Time lords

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A Rolex will see your family through many generations (with a little help from the watchmakers who help to keep them pristine)

In the mid-1920s, Hans Wilsdorf – the founder of Rolex, gave a watch to a young English woman Mercedes Gleitze to wear on her attempt to swim the Channel. It was a Rolex Oyster and claimed to be the first waterproof wristwatch. Emerging from her swim, after over 15 hours in the cold water, her watch was still in perfect time and this marketing activity helped launch Rolex on to the world stage. It was proof positive, reasoned Wilsdorf, that a Rolex watch was unsurpassed for its enduring quality, reliability and durability.

Nearly a century on, two watchmakers from Cheltenham-based family jeweller Martin & Co spend their working lives maintaining and servicing Rolex and other quality watches so they can continue to give service for many generations. But what it is about the job of a watchmaker that appeals? “I love turning a tired looking and worn-out timepiece that a client has cherished for many years into a pristine looking watch,” says Bob, a watchmaker of 45 years’ standing, as well as a Member of the British Horological Institute (MBHI) and a Rolex accredited watchmaker. “Very rarely is the job ever the same. It is not necessarily the more complex the movement the harder the job; you can have the simplest of movements and they can be the most complex to repair.” The rarest watch he’s ever worked on was a 1950’s Rolex watch with a moon phase complication (it wasn’t until 2017 that Rolex brought back a moon phase with its Cellini Moonphase).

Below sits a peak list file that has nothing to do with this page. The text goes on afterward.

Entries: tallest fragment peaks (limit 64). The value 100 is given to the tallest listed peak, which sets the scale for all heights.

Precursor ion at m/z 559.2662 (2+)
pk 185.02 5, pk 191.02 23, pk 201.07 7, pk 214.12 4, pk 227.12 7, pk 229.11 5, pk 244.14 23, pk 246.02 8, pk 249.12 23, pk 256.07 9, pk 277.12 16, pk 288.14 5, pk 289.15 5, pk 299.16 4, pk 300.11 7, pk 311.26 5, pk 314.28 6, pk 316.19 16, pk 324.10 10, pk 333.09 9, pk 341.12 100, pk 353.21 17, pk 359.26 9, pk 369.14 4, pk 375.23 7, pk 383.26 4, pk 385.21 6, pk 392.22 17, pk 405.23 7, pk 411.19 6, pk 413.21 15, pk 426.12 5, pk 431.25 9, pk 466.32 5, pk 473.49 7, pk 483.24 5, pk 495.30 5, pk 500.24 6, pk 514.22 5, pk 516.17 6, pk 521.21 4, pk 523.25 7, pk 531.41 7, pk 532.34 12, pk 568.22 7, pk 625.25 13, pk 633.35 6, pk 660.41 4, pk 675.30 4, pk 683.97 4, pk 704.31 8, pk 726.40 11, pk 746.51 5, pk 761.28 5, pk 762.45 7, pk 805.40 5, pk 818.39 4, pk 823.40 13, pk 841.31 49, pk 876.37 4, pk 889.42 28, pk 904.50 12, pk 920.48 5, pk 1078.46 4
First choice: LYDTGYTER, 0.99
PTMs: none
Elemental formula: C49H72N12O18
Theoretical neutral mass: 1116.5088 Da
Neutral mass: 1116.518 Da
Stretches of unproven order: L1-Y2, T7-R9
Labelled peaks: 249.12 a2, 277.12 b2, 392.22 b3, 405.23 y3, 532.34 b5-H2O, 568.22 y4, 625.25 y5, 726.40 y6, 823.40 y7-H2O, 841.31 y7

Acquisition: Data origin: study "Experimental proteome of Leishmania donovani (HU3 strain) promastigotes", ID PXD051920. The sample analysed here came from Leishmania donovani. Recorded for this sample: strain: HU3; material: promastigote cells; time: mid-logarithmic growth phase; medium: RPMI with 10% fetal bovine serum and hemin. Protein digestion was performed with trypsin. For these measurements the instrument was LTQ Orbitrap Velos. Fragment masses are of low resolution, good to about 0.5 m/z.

Brass and hairsprings

Trainee watchmaker Stuart, who will work with Bob, might be at the early stages of his career as a watchmaker after 20 years as a jeweller but he has already learned many of the fine skills that the job demands including handling tweezers, oiling movements, manipulating hairsprings, and filing brass. “So far, I have found the filing the most challenging because the tolerances we must work within are so tight, one wrong stroke and you must start over,” says Stuart, who adds that his favourite watch is the Rolex Datejust because of its long history. “When it was introduced in 1945 it was chosen by Hans Wilsdorf to mark the occasion of their jubilee year, sporting all of Rolex's most up to date innovations.

Whether you have a Rolex or other quality timepiece – and whether you take it swimming in the Channel or not – Bob and Stuart will be able to either repair and service it in the shop or arrange for the model to be returned to the manufacturer’s service centre. In most cases Martin & Co will provide a free estimate.